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Summary

The master of military historical fiction turns his discerning eye to the Korean War in this riveting new novel, which tells the dramatic story of the Americans and the Chinese who squared off in one of the deadliest campaigns in the annals of combat: the Battle of Chosin Reservoir, also known as Frozen Chosin.

June 1950. The North Korean army invades South Korea, intent on uniting the country under Communist rule. In response, the United States mobilizes a force to defend the overmatched South Korean troops, and together they drive the North Koreans back to their border with China.

But several hundred thousand Chinese troops have entered Korea, laying massive traps for the Allies. In November 1950, the Chinese spring those traps. Allied forces, already battling stunningly cold weather, find themselves caught completely off guard as the Chinese advance around the Chosin Reservoir in North Korea. A force that once stood on the precipice of victory now finds itself on the brink of annihilation. Assured by General Douglas MacArthur that they would be home by Christmas, the soldiers and marines fight for their lives against the most brutal weather conditions imaginable - and an enemy that outnumbers them more than six to one.

The Frozen Hours tells the story of Frozen Chosin from multiple points of view: Oliver P. Smith, the commanding general of the American 1st Marine Division, who famously redefined defeat as "advancing in a different direction"; marine private Pete Riley, a World War II veteran who now faces the greatest fight of his life; and the Chinese commander Sung Shi-Lun, charged with destroying the Americans he has so completely surrounded, ever aware that above him, Chairman Mao Tse-Tung watches his every move.

Written with the propulsive force Shaara brings to all his novels of combat and courage, The Frozen Hours transports us to the critical moment in the history of America's "Forgotten War", when the fate of the Korean peninsula lay in the hands of a brave band of brothers battling both the elements and a determined, implacable foe.

©2017 Jeff Shaara (P)2017 Random House Audio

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  • Overall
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  • Anke Smith
  • 28-08-17

Highly educational insight into the Korean War

Having grown up in Germany during the 70's I never knew much about the Korean War. Which in hindsight is rather sad as it was an UN mission. I am so grateful to Jeff Shaara for writing this book and opening my eyes. Also the narration by Paul Michael is beyond superb! I listen to Audible books as well as the Great Courses all the time and this narration put one right into Korea and with the Marines.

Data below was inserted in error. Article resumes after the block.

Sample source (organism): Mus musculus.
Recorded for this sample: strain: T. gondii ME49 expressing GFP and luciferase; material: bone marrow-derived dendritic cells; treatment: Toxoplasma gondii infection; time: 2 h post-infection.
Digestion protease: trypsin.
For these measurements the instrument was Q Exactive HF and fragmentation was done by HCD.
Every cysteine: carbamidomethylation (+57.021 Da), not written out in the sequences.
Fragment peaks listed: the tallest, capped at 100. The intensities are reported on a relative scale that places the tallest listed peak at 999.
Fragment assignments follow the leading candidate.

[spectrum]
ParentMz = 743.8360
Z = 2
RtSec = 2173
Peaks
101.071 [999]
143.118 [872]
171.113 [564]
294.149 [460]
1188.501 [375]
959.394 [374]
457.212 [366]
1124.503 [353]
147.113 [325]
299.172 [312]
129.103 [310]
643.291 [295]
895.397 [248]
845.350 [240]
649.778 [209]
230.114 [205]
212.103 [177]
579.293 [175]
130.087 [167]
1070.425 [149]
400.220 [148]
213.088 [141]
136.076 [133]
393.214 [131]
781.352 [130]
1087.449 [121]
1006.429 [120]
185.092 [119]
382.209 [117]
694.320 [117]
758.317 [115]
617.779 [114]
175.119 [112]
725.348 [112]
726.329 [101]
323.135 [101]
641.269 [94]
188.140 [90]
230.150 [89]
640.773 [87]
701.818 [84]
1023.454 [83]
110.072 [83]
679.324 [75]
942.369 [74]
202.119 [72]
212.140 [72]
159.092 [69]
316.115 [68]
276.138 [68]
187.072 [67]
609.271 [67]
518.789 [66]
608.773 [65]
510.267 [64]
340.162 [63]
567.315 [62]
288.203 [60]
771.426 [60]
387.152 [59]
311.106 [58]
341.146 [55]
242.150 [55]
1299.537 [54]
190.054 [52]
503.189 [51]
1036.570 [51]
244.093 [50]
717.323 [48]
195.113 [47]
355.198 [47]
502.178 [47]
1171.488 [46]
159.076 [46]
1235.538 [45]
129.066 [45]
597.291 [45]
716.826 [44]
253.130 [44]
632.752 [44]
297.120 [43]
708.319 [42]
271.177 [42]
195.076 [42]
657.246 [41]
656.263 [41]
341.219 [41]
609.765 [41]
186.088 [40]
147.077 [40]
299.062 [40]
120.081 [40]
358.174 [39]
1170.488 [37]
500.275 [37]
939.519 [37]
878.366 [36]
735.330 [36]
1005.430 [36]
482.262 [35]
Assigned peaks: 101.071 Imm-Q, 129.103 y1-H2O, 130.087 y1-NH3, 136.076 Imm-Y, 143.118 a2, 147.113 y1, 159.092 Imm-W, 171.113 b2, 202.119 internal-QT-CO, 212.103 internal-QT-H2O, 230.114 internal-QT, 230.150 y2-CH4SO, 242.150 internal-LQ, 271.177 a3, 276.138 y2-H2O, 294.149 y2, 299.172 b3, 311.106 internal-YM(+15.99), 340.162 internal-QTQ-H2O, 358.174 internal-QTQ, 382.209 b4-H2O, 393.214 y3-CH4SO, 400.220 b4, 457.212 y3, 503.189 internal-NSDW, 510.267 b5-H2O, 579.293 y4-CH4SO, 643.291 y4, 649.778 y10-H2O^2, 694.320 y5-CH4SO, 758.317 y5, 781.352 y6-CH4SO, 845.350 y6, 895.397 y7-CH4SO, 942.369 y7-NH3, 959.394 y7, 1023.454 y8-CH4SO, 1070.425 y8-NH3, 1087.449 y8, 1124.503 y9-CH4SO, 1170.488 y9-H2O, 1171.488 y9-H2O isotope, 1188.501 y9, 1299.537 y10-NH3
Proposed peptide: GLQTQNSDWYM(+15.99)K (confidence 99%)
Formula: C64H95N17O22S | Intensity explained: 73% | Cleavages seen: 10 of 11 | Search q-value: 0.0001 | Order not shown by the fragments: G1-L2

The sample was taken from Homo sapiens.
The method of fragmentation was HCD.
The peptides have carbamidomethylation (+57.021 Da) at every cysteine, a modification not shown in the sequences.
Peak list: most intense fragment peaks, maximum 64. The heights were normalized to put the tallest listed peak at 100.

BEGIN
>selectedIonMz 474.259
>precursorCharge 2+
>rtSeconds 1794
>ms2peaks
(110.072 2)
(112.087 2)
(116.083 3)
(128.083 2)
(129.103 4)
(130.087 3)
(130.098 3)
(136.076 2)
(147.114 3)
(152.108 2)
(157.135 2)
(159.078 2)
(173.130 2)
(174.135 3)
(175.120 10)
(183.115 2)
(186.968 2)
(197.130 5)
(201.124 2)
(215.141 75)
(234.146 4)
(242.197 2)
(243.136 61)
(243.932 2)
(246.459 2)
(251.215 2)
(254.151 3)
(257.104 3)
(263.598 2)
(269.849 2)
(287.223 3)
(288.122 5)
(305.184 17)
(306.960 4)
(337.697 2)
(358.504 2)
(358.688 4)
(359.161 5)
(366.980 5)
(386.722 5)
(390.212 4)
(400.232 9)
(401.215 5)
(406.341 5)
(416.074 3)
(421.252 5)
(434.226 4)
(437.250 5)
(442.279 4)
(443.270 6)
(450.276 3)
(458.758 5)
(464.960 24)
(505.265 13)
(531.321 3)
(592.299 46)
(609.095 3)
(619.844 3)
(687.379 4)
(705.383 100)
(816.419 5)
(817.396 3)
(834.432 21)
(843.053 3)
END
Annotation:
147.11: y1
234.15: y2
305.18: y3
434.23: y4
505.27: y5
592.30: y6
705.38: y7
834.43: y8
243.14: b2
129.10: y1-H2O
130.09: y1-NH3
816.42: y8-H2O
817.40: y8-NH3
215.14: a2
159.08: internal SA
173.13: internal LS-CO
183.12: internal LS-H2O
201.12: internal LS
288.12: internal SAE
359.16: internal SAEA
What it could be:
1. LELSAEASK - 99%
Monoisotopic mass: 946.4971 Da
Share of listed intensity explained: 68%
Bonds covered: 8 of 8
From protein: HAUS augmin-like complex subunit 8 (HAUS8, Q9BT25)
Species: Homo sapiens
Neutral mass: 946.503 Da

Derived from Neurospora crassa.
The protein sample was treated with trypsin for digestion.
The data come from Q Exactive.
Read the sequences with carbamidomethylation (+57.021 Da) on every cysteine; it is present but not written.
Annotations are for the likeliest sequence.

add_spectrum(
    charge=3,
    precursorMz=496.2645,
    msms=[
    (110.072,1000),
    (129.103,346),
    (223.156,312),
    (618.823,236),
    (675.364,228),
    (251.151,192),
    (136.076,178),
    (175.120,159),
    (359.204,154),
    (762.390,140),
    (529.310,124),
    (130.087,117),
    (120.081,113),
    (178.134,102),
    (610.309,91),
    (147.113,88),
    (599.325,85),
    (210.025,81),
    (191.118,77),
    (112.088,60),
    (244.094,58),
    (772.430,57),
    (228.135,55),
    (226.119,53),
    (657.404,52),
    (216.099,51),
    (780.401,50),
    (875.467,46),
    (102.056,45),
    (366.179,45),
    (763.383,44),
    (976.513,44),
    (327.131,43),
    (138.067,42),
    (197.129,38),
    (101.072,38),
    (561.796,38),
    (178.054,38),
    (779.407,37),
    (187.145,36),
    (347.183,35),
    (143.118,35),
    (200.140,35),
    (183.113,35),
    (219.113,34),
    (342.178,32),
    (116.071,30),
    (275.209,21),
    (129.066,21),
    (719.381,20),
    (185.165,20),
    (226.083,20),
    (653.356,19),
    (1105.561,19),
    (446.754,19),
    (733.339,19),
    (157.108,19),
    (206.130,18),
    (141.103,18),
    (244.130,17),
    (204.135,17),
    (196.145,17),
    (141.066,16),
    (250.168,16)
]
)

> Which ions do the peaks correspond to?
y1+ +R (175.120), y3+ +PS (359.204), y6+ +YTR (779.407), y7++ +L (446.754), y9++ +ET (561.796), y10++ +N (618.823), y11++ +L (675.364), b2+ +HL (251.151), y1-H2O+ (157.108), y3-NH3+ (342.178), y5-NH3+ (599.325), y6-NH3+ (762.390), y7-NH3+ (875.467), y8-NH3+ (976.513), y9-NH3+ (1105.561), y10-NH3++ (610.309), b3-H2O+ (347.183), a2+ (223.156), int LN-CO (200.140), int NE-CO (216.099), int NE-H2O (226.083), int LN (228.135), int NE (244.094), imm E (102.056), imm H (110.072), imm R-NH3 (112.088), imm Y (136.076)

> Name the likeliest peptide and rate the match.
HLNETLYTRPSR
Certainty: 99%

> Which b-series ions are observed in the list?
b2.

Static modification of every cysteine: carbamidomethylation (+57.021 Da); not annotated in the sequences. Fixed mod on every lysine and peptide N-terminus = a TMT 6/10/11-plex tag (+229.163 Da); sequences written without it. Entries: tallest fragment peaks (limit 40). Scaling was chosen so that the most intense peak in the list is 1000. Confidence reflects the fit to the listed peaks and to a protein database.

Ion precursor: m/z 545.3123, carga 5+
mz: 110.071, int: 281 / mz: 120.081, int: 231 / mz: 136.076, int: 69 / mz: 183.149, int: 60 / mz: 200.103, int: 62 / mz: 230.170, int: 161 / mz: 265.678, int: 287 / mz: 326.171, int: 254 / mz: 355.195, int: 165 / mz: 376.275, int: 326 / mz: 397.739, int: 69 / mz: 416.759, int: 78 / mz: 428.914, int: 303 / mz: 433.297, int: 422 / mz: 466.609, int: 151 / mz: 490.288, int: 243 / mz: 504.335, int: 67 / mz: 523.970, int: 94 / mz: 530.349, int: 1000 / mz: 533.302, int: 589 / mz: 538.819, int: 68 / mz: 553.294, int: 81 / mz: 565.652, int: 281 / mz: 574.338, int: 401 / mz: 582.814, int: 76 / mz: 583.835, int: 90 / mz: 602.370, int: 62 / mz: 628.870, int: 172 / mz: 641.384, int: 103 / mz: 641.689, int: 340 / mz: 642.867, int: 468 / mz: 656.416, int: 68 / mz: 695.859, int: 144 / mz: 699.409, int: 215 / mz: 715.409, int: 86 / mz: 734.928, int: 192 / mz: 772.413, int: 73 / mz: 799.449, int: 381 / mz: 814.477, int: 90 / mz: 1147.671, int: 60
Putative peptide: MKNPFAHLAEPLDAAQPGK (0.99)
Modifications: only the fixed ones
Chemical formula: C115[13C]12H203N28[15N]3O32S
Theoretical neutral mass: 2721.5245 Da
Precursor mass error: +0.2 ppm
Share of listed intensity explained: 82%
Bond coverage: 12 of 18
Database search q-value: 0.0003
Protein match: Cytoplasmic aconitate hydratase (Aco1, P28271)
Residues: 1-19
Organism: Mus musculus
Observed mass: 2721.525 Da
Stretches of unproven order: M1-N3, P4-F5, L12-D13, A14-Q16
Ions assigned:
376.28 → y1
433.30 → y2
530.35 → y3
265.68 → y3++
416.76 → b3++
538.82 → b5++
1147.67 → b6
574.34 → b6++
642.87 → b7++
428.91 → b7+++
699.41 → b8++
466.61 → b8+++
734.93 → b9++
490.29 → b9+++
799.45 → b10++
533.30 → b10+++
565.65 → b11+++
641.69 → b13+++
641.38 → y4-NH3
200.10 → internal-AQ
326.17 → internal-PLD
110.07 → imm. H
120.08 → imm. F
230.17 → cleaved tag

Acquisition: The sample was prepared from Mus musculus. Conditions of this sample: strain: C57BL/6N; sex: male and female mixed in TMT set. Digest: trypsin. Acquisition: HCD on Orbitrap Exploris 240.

6 of 6 people found this review helpful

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  • Ark1836
  • 22-08-17

Not as Good as Most Shaara Books

I'm going to start this review by saying that this is not Jeff Shaara's finest novel. This is the ninth Shaara novel that I've read, and I have to rate this as the least of those. That being said, a bad Shaara novel is still excellent by most other standards. So, I might sound a little harsh, but it is still a good novel, just not up to my expectations for this outstanding author. My problem with this particular book is the scope. Shaara usually covers an entire war from start-to-finish unless the novel is meant to be part of a series (such as the two-part Revolutionary War series, the Civil War battle novels and the four-part WWII series). This novel really just covers one battle, the Battle of Chosin Reservoir. In historical context, this battle was part of a much larger campaign, which this novel fails to fully appreciate. The novel glosses over the earlier Battle of the Pusan Perimeter, which was a larger battle both in size and casualties. The novel also barely touches the Battle of Inchon, which is one of the most daring landings in history. The novel ends in late 1950/early 1951 with an unsatisfying, brief conclusion summarizing the next two years of the war.

Again, this is a Shaara novel, so it's still a very well written novel. Shaara on a bad day is still better than most authors.

6 of 6 people found this review helpful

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  • andrew cotton
  • 26-08-17

Korean War

I knew almost nothing about this war. Shaara gives us a riveting feel of what war is really about. I could feel the frigid wind and sub zero temperatures as marines tried to dig foxholes in the frozen. Earth There's nothing pretty or romantic about war. Nothing but blood,pain and courage for soldiers in any army.

3 of 3 people found this review helpful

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  • Ms. V
  • 10-06-17

Great story; narrator is questionable

What did you like best about The Frozen Hours? What did you like least?

I will be honest; the narrator spoke in monotone and VERY slow...so slow that I even checked the settings a couple times because I could not imagine an author wanting someone to narrate his book in such a way as this.